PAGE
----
They came to Gaddo’s little red car. The parking meter had expired, but the police had not come by yet. Good thing: the car had no plates.
“Are you really driving around without registration? And parking at a…”
“Yes. I know.” He cranked the engine into a tuneless banging. “But I had to talk to you, and we can’t use phone lines for that.”
He put it in gear. The engine grumbled as they pulled out into traffic. “Your job is to watch the mirrors to make sure no one follows us. It could be any kind of vehicle—not necessarily a police cruiser or a government car. They have undercover people.”
Austin blinked and nodded. “Right… I can do that.” He could, but his heart was pounding. Before, they had been subversives working within a legally sanctioned project. Now Gaddo was an outlaw. So was Austin, by association.
And they might be followed? If it was that dangerous, why had Gaddo left L’Hermitage in the first place?
Because you matter that much to him.
He craned his head, memorizing the cars in the side mirror. All he had to do was keep track of which—
“I’m sorry, Austin. I didn’t mean to scare you. I doubt anyone will follow us.”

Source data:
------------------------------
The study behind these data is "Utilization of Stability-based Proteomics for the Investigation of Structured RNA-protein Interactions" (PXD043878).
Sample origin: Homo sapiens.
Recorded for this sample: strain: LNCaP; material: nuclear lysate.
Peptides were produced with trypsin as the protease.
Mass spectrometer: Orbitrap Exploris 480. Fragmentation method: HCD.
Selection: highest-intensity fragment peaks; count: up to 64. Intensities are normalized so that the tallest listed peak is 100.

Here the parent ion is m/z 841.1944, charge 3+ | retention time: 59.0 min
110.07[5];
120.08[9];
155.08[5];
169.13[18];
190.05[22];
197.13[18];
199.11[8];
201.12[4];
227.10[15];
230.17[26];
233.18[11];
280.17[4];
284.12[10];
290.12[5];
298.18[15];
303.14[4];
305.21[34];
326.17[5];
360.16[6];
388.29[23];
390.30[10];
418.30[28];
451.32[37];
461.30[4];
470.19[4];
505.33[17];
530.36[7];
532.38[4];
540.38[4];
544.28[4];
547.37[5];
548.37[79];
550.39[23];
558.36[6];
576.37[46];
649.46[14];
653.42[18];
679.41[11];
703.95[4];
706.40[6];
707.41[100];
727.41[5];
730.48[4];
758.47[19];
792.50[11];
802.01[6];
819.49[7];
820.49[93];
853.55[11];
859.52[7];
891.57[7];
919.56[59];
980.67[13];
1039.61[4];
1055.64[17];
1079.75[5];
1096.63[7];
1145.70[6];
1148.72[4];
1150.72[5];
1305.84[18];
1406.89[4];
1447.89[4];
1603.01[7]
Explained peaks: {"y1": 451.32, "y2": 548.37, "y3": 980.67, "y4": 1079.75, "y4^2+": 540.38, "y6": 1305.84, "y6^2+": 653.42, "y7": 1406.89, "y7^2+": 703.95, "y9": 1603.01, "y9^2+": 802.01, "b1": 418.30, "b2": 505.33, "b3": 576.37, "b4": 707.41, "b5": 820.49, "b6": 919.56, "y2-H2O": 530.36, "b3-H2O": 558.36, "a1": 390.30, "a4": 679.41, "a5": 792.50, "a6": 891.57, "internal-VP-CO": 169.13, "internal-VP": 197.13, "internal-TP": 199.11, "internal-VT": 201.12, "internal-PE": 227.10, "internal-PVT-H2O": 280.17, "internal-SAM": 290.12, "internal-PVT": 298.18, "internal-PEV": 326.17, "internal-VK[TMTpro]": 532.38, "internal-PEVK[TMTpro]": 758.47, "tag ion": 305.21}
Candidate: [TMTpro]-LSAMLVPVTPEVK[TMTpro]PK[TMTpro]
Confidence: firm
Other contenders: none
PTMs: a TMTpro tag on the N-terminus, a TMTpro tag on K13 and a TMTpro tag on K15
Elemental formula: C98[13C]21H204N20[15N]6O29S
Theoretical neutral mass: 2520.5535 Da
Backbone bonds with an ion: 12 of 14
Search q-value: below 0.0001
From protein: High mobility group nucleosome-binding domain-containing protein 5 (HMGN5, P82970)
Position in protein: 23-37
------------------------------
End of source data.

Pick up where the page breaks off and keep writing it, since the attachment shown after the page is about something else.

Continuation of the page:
“Oh, I know.” It came out faster than it was supposed to. “There are millions of cars in this city, and there are plenty of crimes and traffic accidents happening every day to keep the cops busy.”
“It’s not the cops I’m worried about,” said Gaddo.
“Oh.” He blinked and nodded.
Gaddo drove through the city towards the interstate. It was slow going and the air was quivering with the heat of almost-noon. The air conditioning was long broken, so they rolled the windows down until they couldn’t stand the smog.
Austin watched the mirrors ceaselessly. After a while, he had to say it. “There’s a car back there. It’s been following us since you pulled out. I lost it a few times, but it keeps popping up.”
“Which one?” Gaddo scanned the mirrors.
“The black one. Brand new, with tinted windows.”
“I see it.” He squinted in the mirror. “Could be an unmarked government car.”
“What do we do?!”
“Relax!” Gaddo laughed. “I’ll pull a maneuver. See if they follow us.”